Video Game Music Composers: The Timed Challenge (Pt. 1)

Working on the music of the Hades' Star video game, video game composer Winifred Phillips is here pictured in her music studio at Generations Productions.

By Winifred Phillips | Contact | Follow

Welcome!  I’m video game composer Winifred Phillips, and in this month’s article, I’d like to go into some depth about an interesting aspect of our work as game composers – creating music for timed challenges.  In timed challenges, players must complete a set of tasks within a limited window of time.  Over the years, I’ve created music for lots of timed challenges featured in highly divergent projects, from the darkly strategic space battles of Hades’ Star (pictured above), to the wacky assembly-line mayhem of the Fail Factory VR game, to the brand-new DLC release from one of my most recent projects — the Spyder video game. It was this most recent release that actually got me thinking a lot about how difficult timed challenges can be for game composers.

Developed by Sumo Digital, the Spyder game stars a high-tech robotic spider named Agent 8, who carries out secret missions on behalf of an elite spy agency.  The poster art for the Spyder video game, developed by Sumo Digital, with music composed by award-winning video game composer Winifred Phillips.Since all spies need to keep their awesome abilities in tip-top shape, the spy agency has helpfully provided a set of training exercises for its roster of agents.  Of course, Agent 8 is a tiny mechanical robot, so his training missions have to be designed especially for him.  In this unique and ambitious initiative, Sumo Digital is now releasing a new training mission for Agent 8 on a daily basis. Each training mission is timed, so I composed music that was structured to accentuate the fun and tension of a timed challenge.

The circumstances of gameplay for this DLC was distinctive, which made my job especially interesting.  Each of Agent 8’s training missions offers mind-twisting challenges, and no single mission can be completed twice.  Once players have successfully finished the day’s training mission, they’ll have to wait until the next day for another mission to become available with a whole new set of challenges.  A representation of a stop-watch, used as an illustration for a discussion of timed challenges in video games.  From the article by Winifred Phillips (video game composer).Since each of the training missions are timed, and there is no possibility of replaying any successfully-completed mission, the tension can potentially build much higher than what players might normally experience.  A big part of this anxiety is propelled by the inexorable ticking of the clock as it counts down the allotted time.  All this comes together to create a mish-mash of emotional elements and kinetic considerations that I had to reflect in the music I composed for the project.

Timed challenges are unique, and require their own creative and technical approaches in order to be as impactful as possible. With that in mind, I’ll be dedicating my next two articles to the process of creating music for timed challenges.  Along the way, I’ll be sharing my music composition strategies for timed challenges from five of my video game projects:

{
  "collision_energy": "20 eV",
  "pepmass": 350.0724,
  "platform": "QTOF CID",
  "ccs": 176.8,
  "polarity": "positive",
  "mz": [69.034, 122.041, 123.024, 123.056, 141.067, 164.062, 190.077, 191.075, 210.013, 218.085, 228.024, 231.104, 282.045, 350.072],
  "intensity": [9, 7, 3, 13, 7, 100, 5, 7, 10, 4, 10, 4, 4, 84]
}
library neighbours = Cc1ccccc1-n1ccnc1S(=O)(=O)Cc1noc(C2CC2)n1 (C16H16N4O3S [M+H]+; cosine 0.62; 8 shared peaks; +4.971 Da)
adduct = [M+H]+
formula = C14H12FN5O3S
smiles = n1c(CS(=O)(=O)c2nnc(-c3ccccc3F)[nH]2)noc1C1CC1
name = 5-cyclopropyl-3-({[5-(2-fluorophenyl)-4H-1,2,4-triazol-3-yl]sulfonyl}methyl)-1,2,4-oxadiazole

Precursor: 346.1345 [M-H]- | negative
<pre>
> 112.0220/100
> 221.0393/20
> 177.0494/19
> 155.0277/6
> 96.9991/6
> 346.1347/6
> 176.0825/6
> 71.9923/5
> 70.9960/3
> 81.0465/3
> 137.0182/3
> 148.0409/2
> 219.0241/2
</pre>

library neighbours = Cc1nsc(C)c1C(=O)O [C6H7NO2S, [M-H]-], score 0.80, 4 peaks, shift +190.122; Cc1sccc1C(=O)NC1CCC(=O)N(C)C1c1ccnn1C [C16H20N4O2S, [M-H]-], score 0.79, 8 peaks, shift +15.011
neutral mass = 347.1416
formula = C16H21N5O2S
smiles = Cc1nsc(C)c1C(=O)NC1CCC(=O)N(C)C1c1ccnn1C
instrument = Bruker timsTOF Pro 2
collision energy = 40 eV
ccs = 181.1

In part one of this two-part article series, we’ll be discussing musical approaches to timed challenges in Call of Champions, Hades’ Star and Sports Scramble.  Part two will elaborate on dynamic music strategies for timed challenges, including both the Fail Factory VR game and my latest project, the Spyder Micro Missions.  During these two articles, our discussion will include an assortment of implementation structures, so let’s start with the most basic way to address the issue.

Applying a Linear Loop to a Timed Challenge

As game composers, let’s imagine that we’ve been assigned to create music that will accompany players as they accomplish a set of goals while watching an inexorable countdown clock.  The timed challenge will be a finite length, but here’s the twist — the music will be shorter than the length of the challenge.  Therefore, the music has to loop.

Iconography used to represent the concept of the music loop, as discussed in the article by Winifred Phillips (video game composer).This is the least intuitive way to handle a timed challenge, but we’ll all be asked to create loops for timed challenges at least once in our careers.  Usually, the motivation behind this approach is purely logistical.  The game developers are commissioning a set amount of music for the project, and they want to stretch that music as far as possible to provide as much musical coverage for the game as they can.  Allocate less music for one part of the game, and there’s more available to apply elsewhere.  It’s a difficult decision that development teams have to make in order to provide the best musical experience for their players.  However, it still leaves the composer in the sticky situation of creating a musical loop for a gameplay scenario that is designed to continually escalate in tension and intensity.  Because it’s a loop, the music can’t escalate along with the gameplay.  What can we do about that?

Call of Champions – The Battle Arena

Spacetime Studios developed the Call of Champions MOBA (Massively Online Battle Arena) game.  As a well-reviewed game developed exclusively for mobile platforms, Call of Champions was the first-ever 5 minute version of the popular MOBA strategy game style.  All battles were time-limited to 5 minutes, and whoever had the upper hand when time ran out would emerge the victor of the match.

The Call of Champions logo and art, as it appears in the article by video game music composer Winifred Phillips.